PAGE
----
Microsoft patches serious Office 365 security flaw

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Office 365 vulnerability was in the wild and easy to exploit

Microsoft has patched a vulnerability in Office 365 that could have allowed an attacker to gain access to any account at a business with a federated domain.

Researchers Yiannis Kakavas and Klemen Bratec discovered the flaw and say Microsoft “mitigated” the threat within seven hours of notification.

However, the group of companies that use federated domains includes some of the biggest names in technology, such as IBM, Cisco, BT, Vodafone and Microsoft itself, and high profile firms like British Airways, PwC and KPMG.

Office 365 flaw

The attack surface was quite big – Outlook Online, OneDrive, Skype for Business, OneNote – depending on what the company has paid for in terms of licensing,” the researchers told Kaspersky’s Threatpost. “And a malicious user exploiting this vulnerability could have gained access to very sensitive private and company information, like emails and internal documents.”

00.-Microsoft-Word-Across-Devices-684x513The flaw is present in the way that the cloud-based office suite handles Security Assertion Markup Language (SAML) – a standard used to exchange authentication and authorisation data. SAML is mainly used for cross domain web single sign on (SSO).

In the technical details of the flaw published by the researchers, they say that the implementation of SAML in Office365 fails to authenticate the subject of the assertion being passed, meaning that the service relies on other values without proper checks.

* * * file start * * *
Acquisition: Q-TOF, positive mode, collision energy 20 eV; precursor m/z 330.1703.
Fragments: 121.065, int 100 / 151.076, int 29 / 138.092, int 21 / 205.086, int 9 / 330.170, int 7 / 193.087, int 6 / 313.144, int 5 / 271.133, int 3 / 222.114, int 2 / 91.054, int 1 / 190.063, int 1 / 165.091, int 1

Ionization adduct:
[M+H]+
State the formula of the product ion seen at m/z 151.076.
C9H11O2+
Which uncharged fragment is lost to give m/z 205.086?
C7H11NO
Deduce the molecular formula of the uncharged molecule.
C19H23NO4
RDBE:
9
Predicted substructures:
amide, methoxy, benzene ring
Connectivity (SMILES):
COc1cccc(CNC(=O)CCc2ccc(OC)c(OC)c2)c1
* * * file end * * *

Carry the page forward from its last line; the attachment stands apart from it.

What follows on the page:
Wide-ranging vulnerability

The researchers said they were also able to carry out an attack using Active Directory Federation Services (ADFS).

Given it is possible to devise a method of identifying companies using federated domains and the relative ease at which the vulnerability can be exploited, the researchers claim the implications could have been massive. There is no evidence of any exploits in the wild however.

All an attacker needed was a trial subscription to Office 365 and a SAML 2.0 Identity Provider installation,” said the researchers. “There is some bare minimum of SAML knowledge one must have, but the process of setting up SAML SSO with Office 365 is well documented and easy to follow.

A more advanced attacker with slightly better SAML knowledge would be able to script a tool and perform the attack in an automated manner without the need of a SAML 2.0 Identity Provider.”

Kakvas and Bratec said Microsoft acted “admirably” when the flaw was reported, and that they had been rewarded as part of the Online Service bug bounty programme.